In September 2020, the industrial cybersecurity team set up the OT Convergence Centre to bring together all our OT expertise, grow our solutions portfolio and integrate and manage our research and development efforts.
“To deploy a Thales industrial cybersecurity solution is to gain access to a body of experience that spans six different sectors of activity and is tailored to each specific operational context,” says Jean-Marie Letort.
Thales typically assigns a two-person team to each customer — a cybersecurity specialist and a subject-matter expert from the corresponding sector — to appraise the risk of an attack and identify exactly how it would affect the customer's industrial systems.
For the last two years, Thales has put this methodology to the test with customers in each sector, and the results are quite conclusive. We have conducted a wide-ranging security audit on up to 100 facilities operated by a world leader in consumer goods, and rolled out regional teams in Europe, Asia, Australia, the Middle East and North and South America.
In the petrochemicals, logistics and healthcare sectors, Thales also provides integrated IT/OT supervision solutions for leading European operators needing to deploy detection and response capabilities on a global scale.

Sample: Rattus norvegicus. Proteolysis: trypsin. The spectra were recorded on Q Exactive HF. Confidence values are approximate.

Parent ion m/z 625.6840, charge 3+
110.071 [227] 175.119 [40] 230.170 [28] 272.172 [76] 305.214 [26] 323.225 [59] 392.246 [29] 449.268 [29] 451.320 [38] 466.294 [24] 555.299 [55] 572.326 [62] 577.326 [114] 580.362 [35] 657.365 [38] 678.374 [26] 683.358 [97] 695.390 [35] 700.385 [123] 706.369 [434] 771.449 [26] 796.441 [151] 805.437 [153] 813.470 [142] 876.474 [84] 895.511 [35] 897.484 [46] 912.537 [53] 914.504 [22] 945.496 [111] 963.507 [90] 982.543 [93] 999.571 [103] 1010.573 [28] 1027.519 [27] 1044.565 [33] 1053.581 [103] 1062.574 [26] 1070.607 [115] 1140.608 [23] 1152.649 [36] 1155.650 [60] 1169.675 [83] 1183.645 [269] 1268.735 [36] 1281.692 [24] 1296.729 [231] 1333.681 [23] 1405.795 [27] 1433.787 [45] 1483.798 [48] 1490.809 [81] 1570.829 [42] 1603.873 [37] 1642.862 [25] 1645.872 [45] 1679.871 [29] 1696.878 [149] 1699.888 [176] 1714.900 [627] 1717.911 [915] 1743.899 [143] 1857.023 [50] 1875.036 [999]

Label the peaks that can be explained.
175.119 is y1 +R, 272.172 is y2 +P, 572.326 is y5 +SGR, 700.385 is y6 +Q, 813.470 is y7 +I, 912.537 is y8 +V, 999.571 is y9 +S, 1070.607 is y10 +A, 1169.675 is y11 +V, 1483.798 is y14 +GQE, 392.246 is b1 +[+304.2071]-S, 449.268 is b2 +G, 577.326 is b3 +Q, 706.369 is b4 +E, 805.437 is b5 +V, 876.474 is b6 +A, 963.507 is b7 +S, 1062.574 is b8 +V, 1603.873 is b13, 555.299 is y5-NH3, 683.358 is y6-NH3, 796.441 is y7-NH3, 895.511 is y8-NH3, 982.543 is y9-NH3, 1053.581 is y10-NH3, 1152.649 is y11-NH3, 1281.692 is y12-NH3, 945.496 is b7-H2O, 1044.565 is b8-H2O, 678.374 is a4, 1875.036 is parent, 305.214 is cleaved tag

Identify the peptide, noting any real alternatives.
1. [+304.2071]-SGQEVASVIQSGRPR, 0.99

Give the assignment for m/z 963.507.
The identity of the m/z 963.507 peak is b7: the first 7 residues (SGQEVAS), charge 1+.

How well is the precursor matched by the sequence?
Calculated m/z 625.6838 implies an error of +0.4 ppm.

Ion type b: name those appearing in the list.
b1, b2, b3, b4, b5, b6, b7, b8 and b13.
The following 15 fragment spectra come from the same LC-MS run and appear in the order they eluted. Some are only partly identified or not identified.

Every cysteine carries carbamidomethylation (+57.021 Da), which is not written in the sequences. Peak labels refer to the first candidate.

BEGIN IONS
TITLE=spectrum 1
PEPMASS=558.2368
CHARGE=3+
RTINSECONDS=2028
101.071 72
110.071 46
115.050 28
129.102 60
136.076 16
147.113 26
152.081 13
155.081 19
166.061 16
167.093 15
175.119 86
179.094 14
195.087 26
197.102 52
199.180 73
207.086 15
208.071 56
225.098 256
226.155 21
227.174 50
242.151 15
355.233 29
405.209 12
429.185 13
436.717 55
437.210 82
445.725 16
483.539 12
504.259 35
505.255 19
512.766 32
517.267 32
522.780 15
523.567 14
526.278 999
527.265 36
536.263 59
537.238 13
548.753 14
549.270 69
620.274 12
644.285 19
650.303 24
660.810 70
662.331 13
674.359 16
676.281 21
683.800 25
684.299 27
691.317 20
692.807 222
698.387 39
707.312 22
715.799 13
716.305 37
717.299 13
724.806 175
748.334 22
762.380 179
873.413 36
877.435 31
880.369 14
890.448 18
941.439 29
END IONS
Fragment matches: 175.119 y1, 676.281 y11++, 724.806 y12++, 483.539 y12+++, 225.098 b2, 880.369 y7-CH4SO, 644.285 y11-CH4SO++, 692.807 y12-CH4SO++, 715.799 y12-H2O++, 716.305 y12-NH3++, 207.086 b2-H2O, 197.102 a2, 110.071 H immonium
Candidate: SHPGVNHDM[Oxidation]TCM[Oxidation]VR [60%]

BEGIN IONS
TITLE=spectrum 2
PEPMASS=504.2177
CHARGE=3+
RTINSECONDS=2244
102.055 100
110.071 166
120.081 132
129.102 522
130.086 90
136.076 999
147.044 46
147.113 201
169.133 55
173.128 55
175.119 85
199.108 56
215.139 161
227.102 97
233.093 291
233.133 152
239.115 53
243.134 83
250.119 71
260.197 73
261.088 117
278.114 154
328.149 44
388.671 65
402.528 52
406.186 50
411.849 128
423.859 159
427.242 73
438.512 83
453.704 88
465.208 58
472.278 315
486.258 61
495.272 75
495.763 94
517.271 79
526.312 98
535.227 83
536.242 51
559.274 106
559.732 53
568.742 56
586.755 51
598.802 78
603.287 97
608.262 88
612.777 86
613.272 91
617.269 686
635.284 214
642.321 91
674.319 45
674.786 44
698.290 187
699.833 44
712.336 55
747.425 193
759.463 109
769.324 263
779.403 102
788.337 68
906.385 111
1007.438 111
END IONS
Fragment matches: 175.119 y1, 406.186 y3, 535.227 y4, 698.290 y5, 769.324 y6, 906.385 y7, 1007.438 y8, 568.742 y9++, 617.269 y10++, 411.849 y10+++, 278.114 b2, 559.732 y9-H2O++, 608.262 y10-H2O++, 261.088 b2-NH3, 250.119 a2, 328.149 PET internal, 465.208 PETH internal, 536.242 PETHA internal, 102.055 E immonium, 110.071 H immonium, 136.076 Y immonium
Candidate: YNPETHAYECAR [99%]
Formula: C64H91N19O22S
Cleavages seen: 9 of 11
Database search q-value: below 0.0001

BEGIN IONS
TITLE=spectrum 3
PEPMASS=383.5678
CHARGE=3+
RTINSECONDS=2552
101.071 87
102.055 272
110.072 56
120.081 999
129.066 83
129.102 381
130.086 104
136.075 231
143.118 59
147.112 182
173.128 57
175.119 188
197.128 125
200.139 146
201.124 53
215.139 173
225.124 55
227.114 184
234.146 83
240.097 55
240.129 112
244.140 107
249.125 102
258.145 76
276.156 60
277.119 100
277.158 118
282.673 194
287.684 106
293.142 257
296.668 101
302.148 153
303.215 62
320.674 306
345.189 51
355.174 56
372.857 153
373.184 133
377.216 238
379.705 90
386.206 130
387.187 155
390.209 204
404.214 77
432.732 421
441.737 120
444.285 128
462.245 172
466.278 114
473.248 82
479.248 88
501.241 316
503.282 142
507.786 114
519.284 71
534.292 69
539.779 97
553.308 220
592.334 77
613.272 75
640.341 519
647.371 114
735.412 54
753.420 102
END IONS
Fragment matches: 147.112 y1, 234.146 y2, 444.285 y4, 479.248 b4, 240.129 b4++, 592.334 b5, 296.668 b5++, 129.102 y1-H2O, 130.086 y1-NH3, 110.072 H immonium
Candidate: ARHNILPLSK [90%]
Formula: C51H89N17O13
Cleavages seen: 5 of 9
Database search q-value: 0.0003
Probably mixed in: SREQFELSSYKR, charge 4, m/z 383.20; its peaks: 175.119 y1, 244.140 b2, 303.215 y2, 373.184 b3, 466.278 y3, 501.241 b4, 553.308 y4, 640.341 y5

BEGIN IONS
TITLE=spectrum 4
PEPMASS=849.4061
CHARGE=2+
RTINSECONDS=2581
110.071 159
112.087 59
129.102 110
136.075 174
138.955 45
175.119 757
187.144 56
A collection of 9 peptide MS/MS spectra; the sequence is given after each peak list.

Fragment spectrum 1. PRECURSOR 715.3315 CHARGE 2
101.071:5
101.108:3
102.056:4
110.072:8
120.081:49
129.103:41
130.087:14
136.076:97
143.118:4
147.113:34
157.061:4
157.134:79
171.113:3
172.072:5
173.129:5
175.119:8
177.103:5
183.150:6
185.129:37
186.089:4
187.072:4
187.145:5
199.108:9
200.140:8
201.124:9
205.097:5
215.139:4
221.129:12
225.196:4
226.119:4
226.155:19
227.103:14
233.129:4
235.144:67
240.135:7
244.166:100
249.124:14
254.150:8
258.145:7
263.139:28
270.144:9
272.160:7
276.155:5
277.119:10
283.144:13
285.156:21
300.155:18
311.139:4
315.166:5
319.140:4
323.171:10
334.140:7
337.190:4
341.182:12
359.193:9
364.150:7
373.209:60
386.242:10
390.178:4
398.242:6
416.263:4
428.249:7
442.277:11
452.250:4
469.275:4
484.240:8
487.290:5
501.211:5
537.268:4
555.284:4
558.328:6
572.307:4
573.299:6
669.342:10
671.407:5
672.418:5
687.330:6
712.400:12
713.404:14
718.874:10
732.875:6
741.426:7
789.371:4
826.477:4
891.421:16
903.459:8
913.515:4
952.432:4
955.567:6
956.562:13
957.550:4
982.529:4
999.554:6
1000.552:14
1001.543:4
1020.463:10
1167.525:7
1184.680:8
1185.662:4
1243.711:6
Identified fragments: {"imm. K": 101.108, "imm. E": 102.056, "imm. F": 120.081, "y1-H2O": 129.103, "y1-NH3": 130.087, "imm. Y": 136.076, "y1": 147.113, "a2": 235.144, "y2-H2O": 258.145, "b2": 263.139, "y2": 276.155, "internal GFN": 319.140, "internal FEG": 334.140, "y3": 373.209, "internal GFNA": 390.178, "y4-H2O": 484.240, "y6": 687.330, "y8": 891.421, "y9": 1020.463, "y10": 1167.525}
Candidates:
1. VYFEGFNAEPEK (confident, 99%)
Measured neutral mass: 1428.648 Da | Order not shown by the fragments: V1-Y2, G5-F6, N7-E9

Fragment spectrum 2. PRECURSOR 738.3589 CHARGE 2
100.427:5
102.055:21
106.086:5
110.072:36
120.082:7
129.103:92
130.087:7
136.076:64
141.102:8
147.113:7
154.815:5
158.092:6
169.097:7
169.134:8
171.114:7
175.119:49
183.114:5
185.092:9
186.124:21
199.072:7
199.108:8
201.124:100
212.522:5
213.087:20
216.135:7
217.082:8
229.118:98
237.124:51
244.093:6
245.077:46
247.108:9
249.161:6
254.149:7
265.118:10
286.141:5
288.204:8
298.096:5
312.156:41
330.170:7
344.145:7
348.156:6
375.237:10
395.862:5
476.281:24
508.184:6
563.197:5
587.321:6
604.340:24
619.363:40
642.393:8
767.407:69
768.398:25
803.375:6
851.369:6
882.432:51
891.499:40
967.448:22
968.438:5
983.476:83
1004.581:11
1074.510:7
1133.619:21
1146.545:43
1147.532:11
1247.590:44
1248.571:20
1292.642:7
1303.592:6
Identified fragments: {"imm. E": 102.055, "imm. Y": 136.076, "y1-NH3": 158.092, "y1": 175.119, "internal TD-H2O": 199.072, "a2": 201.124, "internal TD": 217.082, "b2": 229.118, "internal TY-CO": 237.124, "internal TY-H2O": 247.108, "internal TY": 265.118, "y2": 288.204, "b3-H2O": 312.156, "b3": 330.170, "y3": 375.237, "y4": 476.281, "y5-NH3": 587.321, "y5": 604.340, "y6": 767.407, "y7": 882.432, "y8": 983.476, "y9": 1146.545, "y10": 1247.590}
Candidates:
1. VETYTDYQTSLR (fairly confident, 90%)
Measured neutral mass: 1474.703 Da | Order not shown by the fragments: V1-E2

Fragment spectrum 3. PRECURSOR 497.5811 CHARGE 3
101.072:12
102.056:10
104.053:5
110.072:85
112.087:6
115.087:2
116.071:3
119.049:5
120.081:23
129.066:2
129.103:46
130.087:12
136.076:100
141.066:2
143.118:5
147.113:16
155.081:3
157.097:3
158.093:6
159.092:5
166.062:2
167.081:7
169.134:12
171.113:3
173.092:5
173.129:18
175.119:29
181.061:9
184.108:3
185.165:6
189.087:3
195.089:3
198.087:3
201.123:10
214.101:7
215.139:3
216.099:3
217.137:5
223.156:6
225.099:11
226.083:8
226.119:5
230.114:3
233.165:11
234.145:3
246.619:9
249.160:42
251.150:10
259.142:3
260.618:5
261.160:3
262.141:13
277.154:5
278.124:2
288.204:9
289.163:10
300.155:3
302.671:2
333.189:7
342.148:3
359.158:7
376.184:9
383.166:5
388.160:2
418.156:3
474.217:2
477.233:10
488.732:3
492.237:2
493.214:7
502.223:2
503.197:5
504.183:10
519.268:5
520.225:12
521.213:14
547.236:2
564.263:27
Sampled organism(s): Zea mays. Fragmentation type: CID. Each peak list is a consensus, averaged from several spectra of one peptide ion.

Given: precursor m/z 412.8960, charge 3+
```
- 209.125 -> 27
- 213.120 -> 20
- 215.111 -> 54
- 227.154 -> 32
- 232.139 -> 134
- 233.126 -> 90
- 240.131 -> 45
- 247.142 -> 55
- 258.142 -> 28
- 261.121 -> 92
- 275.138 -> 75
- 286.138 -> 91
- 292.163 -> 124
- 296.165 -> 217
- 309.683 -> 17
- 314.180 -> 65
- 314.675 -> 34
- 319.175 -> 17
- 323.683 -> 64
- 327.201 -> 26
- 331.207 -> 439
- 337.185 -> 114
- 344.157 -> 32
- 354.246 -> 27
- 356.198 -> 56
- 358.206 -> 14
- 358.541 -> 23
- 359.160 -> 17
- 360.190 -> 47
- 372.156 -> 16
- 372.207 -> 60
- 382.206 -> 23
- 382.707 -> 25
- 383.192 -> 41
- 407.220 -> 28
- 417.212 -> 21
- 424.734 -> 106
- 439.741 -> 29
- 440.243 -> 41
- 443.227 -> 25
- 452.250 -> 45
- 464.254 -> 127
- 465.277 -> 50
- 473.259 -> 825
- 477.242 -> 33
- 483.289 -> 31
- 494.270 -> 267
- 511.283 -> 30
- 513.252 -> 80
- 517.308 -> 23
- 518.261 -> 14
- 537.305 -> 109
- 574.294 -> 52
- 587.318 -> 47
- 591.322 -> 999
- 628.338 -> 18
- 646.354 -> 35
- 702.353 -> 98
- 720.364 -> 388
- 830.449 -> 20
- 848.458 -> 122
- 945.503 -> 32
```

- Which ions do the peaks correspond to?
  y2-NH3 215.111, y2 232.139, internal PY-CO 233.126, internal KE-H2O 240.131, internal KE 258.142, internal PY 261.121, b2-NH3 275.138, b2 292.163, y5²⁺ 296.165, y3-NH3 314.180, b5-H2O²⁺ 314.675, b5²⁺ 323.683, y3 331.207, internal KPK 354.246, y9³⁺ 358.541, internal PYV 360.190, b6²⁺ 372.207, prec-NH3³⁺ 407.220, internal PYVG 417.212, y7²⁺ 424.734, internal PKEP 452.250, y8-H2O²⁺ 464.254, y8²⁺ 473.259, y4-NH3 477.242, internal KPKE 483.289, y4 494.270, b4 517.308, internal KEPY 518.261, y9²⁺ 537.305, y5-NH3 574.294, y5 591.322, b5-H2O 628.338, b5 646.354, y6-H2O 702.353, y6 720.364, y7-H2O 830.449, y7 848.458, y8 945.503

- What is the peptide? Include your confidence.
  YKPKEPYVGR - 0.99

To further develop the ability of its solutions to adapt to different contexts, Thales is also expanding its partnerships with other industry players. We have signed a collaboration agreement with global electricity giant GE Steam Power, for example, to offer a series of cybersecurity solutions specifically tailored to the needs of conventional, nuclear and hydroelectric power plant operators.
As cyberattackers turn their attention to industrial systems and OT, Thales is structuring its response with efficiency, resolve and a lot of creative new ideas.
A dedicated laboratory for industrial technologies
The OT Convergence Centre includes a laboratory dedicated to industrial technologies, the National Digital Exploitation Centre (NDEC), jointly financed to the tune of £20m by Thales and the Welsh Government. The NDEC is a proving ground where Thales's cybersecurity experts and ethical hackers can develop advanced attack scenarios and test our partners’ industrial solutions. In the very near future, specialised training in OT cybersecurity will also be available.